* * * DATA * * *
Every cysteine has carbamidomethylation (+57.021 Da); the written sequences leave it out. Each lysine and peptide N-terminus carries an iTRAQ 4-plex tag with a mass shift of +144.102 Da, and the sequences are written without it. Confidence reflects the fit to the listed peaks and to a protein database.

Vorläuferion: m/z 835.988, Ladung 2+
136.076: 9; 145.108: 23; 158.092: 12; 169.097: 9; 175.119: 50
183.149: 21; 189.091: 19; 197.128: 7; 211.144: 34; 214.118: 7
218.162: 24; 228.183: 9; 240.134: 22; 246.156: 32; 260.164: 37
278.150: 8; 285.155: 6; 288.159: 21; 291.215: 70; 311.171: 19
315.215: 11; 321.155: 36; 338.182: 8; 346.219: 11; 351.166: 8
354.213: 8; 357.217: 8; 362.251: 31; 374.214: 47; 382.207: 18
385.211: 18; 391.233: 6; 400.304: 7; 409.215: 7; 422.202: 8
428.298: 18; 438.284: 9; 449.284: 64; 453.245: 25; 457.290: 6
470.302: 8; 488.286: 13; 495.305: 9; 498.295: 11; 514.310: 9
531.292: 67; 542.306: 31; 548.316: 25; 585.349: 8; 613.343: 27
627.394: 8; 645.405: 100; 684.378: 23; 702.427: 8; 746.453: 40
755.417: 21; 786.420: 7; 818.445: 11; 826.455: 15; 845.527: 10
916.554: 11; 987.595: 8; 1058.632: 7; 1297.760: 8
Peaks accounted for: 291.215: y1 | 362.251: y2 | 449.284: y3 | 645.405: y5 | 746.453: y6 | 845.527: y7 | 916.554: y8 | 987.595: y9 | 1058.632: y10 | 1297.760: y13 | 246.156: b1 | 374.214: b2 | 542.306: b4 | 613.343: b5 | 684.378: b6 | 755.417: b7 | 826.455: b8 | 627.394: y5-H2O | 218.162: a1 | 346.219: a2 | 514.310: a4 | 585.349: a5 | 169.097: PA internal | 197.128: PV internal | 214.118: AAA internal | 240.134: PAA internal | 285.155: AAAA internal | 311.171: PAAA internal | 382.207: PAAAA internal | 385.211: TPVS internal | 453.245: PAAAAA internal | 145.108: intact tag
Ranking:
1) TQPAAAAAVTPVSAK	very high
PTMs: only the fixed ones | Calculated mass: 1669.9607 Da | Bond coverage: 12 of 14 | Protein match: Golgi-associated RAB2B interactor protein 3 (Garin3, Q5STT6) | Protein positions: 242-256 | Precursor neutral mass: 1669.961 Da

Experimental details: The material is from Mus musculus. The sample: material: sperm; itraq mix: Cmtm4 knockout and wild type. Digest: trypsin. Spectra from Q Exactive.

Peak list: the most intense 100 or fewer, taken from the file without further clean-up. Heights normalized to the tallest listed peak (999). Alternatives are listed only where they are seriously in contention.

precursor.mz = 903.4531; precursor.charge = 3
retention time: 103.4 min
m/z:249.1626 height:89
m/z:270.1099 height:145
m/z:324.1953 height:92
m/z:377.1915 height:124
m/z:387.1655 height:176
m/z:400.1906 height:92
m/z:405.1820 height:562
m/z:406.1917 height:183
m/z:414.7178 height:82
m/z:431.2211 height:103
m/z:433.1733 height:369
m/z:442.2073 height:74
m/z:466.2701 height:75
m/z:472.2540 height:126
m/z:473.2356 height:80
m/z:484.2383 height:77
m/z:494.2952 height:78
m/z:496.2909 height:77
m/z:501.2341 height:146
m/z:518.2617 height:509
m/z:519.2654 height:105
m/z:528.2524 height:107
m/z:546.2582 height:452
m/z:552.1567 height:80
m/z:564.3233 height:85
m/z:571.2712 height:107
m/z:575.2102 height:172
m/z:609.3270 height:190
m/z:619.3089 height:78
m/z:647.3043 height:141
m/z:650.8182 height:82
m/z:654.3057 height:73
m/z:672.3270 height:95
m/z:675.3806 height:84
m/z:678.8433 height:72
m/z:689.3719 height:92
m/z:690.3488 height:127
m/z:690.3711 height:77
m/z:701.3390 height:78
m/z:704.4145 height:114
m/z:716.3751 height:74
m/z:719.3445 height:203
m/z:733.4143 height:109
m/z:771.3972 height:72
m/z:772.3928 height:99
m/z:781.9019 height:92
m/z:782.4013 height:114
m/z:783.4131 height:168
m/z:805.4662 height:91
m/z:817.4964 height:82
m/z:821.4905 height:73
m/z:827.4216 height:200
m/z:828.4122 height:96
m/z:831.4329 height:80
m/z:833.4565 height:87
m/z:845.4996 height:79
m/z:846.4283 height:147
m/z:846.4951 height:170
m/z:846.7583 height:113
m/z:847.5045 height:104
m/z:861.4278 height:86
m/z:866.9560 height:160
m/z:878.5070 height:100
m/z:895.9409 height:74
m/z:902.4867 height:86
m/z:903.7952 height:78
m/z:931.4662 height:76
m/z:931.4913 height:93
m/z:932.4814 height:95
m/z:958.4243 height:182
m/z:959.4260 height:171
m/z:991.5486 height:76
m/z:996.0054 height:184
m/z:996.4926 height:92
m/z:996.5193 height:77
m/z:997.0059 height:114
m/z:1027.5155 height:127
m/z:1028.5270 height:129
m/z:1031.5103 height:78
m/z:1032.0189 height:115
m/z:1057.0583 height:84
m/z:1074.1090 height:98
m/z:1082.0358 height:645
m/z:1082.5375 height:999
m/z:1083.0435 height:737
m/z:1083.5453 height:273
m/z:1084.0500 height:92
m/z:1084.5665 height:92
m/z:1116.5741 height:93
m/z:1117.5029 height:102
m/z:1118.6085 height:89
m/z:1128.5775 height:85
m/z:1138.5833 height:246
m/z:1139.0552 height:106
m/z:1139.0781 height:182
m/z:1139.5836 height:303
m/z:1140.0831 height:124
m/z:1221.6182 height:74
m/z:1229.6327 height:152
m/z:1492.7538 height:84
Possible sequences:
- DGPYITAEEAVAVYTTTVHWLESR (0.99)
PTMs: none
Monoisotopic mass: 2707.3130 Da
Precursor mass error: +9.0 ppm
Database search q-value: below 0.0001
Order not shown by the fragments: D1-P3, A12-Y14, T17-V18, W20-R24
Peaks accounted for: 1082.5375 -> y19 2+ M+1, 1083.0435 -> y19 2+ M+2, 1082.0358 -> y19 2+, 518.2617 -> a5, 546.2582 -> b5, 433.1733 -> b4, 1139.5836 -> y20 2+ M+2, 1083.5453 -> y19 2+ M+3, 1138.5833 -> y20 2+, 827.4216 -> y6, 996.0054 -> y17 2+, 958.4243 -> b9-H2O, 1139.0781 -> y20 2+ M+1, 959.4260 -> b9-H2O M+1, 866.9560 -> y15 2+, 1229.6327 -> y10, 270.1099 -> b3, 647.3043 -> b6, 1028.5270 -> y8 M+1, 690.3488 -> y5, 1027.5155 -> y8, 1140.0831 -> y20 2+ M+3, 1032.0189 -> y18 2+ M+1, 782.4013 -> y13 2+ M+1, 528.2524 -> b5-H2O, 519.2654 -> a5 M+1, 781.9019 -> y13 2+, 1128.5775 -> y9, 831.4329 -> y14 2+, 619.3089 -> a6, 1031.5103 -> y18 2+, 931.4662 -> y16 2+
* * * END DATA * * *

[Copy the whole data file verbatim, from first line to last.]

Every cysteine has carbamidomethylation (+57.021 Da); the written sequences leave it out. Each lysine and peptide N-terminus carries an iTRAQ 4-plex tag with a mass shift of +144.102 Da, and the sequences are written without it. Confidence reflects the fit to the listed peaks and to a protein database.

Vorläuferion: m/z 835.988, Ladung 2+
136.076: 9; 145.108: 23; 158.092: 12; 169.097: 9; 175.119: 50
183.149: 21; 189.091: 19; 197.128: 7; 211.144: 34; 214.118: 7
218.162: 24; 228.183: 9; 240.134: 22; 246.156: 32; 260.164: 37
278.150: 8; 285.155: 6; 288.159: 21; 291.215: 70; 311.171: 19
315.215: 11; 321.155: 36; 338.182: 8; 346.219: 11; 351.166: 8
354.213: 8; 357.217: 8; 362.251: 31; 374.214: 47; 382.207: 18
385.211: 18; 391.233: 6; 400.304: 7; 409.215: 7; 422.202: 8
428.298: 18; 438.284: 9; 449.284: 64; 453.245: 25; 457.290: 6
470.302: 8; 488.286: 13; 495.305: 9; 498.295: 11; 514.310: 9
531.292: 67; 542.306: 31; 548.316: 25; 585.349: 8; 613.343: 27
627.394: 8; 645.405: 100; 684.378: 23; 702.427: 8; 746.453: 40
755.417: 21; 786.420: 7; 818.445: 11; 826.455: 15; 845.527: 10
916.554: 11; 987.595: 8; 1058.632: 7; 1297.760: 8
Peaks accounted for: 291.215: y1 | 362.251: y2 | 449.284: y3 | 645.405: y5 | 746.453: y6 | 845.527: y7 | 916.554: y8 | 987.595: y9 | 1058.632: y10 | 1297.760: y13 | 246.156: b1 | 374.214: b2 | 542.306: b4 | 613.343: b5 | 684.378: b6 | 755.417: b7 | 826.455: b8 | 627.394: y5-H2O | 218.162: a1 | 346.219: a2 | 514.310: a4 | 585.349: a5 | 169.097: PA internal | 197.128: PV internal | 214.118: AAA internal | 240.134: PAA internal | 285.155: AAAA internal | 311.171: PAAA internal | 382.207: PAAAA internal | 385.211: TPVS internal | 453.245: PAAAAA internal | 145.108: intact tag
Ranking:
1) TQPAAAAAVTPVSAK	very high
PTMs: only the fixed ones | Calculated mass: 1669.9607 Da | Bond coverage: 12 of 14 | Protein match: Golgi-associated RAB2B interactor protein 3 (Garin3, Q5STT6) | Protein positions: 242-256 | Precursor neutral mass: 1669.961 Da

Experimental details: The material is from Mus musculus. The sample: material: sperm; itraq mix: Cmtm4 knockout and wild type. Digest: trypsin. Spectra from Q Exactive.

Peak list: the most intense 100 or fewer, taken from the file without further clean-up. Heights normalized to the tallest listed peak (999). Alternatives are listed only where they are seriously in contention.

precursor.mz = 903.4531; precursor.charge = 3
retention time: 103.4 min
m/z:249.1626 height:89
m/z:270.1099 height:145
m/z:324.1953 height:92
m/z:377.1915 height:124
m/z:387.1655 height:176
m/z:400.1906 height:92
m/z:405.1820 height:562
m/z:406.1917 height:183
m/z:414.7178 height:82
m/z:431.2211 height:103
m/z:433.1733 height:369
m/z:442.2073 height:74
m/z:466.2701 height:75
m/z:472.2540 height:126
m/z:473.2356 height:80
m/z:484.2383 height:77
m/z:494.2952 height:78
m/z:496.2909 height:77
m/z:501.2341 height:146
m/z:518.2617 height:509
m/z:519.2654 height:105
m/z:528.2524 height:107
m/z:546.2582 height:452
m/z:552.1567 height:80
m/z:564.3233 height:85
m/z:571.2712 height:107
m/z:575.2102 height:172
m/z:609.3270 height:190
m/z:619.3089 height:78
m/z:647.3043 height:141
m/z:650.8182 height:82
m/z:654.3057 height:73
m/z:672.3270 height:95
m/z:675.3806 height:84
m/z:678.8433 height:72
m/z:689.3719 height:92
m/z:690.3488 height:127
m/z:690.3711 height:77
m/z:701.3390 height:78
m/z:704.4145 height:114
m/z:716.3751 height:74
m/z:719.3445 height:203
m/z:733.4143 height:109
m/z:771.3972 height:72
m/z:772.3928 height:99
m/z:781.9019 height:92
m/z:782.4013 height:114
m/z:783.4131 height:168
m/z:805.4662 height:91
m/z:817.4964 height:82
m/z:821.4905 height:73
m/z:827.4216 height:200
m/z:828.4122 height:96
m/z:831.4329 height:80
m/z:833.4565 height:87
m/z:845.4996 height:79
m/z:846.4283 height:147
m/z:846.4951 height:170
m/z:846.7583 height:113
m/z:847.5045 height:104
m/z:861.4278 height:86
m/z:866.9560 height:160
m/z:878.5070 height:100
m/z:895.9409 height:74
m/z:902.4867 height:86
m/z:903.7952 height:78
m/z:931.4662 height:76
m/z:931.4913 height:93
m/z:932.4814 height:95
m/z:958.4243 height:182
m/z:959.4260 height:171
m/z:991.5486 height:76
m/z:996.0054 height:184
m/z:996.4926 height:92
m/z:996.5193 height:77
m/z:997.0059 height:114
m/z:1027.5155 height:127
m/z:1028.5270 height:129
m/z:1031.5103 height:78
m/z:1032.0189 height:115
m/z:1057.0583 height:84
m/z:1074.1090 height:98
m/z:1082.0358 height:645
m/z:1082.5375 height:999
m/z:1083.0435 height:737
m/z:1083.5453 height:273
m/z:1084.0500 height:92
m/z:1084.5665 height:92
m/z:1116.5741 height:93
m/z:1117.5029 height:102
m/z:1118.6085 height:89
m/z:1128.5775 height:85
m/z:1138.5833 height:246
m/z:1139.0552 height:106
m/z:1139.0781 height:182
m/z:1139.5836 height:303
m/z:1140.0831 height:124
m/z:1221.6182 height:74
m/z:1229.6327 height:152
m/z:1492.7538 height:84
Possible sequences:
- DGPYITAEEAVAVYTTTVHWLESR (0.99)
PTMs: none
Monoisotopic mass: 2707.3130 Da
Precursor mass error: +9.0 ppm
Database search q-value: below 0.0001
Order not shown by the fragments: D1-P3, A12-Y14, T17-V18, W20-R24
Peaks accounted for: 1082.5375 -> y19 2+ M+1, 1083.0435 -> y19 2+ M+2, 1082.0358 -> y19 2+, 518.2617 -> a5, 546.2582 -> b5, 433.1733 -> b4, 1139.5836 -> y20 2+ M+2, 1083.5453 -> y19 2+ M+3, 1138.5833 -> y20 2+, 827.4216 -> y6, 996.0054 -> y17 2+, 958.4243 -> b9-H2O, 1139.0781 -> y20 2+ M+1, 959.4260 -> b9-H2O M+1, 866.9560 -> y15 2+, 1229.6327 -> y10, 270.1099 -> b3, 647.3043 -> b6, 1028.5270 -> y8 M+1, 690.3488 -> y5, 1027.5155 -> y8, 1140.0831 -> y20 2+ M+3, 1032.0189 -> y18 2+ M+1, 782.4013 -> y13 2+ M+1, 528.2524 -> b5-H2O, 519.2654 -> a5 M+1, 781.9019 -> y13 2+, 1128.5775 -> y9, 831.4329 -> y14 2+, 619.3089 -> a6, 1031.5103 -> y18 2+, 931.4662 -> y16 2+